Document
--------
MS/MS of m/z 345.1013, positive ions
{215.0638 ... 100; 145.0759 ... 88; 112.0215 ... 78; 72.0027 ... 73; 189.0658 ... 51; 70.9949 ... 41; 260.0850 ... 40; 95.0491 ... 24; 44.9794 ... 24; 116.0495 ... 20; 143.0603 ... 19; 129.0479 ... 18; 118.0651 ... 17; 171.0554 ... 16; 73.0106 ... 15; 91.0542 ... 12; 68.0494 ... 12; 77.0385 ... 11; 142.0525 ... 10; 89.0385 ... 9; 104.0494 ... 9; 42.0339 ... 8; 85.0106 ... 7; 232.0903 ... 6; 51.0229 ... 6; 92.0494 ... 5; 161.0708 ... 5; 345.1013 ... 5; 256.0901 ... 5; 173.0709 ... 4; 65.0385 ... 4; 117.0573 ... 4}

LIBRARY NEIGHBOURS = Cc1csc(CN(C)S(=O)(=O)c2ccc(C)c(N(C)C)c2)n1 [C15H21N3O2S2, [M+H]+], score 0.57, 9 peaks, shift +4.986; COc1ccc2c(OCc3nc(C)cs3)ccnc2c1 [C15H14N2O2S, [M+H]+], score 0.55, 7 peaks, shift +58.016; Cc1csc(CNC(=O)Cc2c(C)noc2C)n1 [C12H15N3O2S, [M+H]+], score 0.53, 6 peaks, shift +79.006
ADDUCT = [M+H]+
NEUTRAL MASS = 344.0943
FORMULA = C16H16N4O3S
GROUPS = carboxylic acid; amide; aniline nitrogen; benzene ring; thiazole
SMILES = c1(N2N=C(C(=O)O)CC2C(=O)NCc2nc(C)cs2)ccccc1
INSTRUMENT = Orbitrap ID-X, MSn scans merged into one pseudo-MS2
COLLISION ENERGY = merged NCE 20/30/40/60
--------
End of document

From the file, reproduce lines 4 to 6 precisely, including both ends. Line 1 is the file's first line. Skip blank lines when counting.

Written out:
ADDUCT = [M+H]+
NEUTRAL MASS = 344.0943
FORMULA = C16H16N4O3S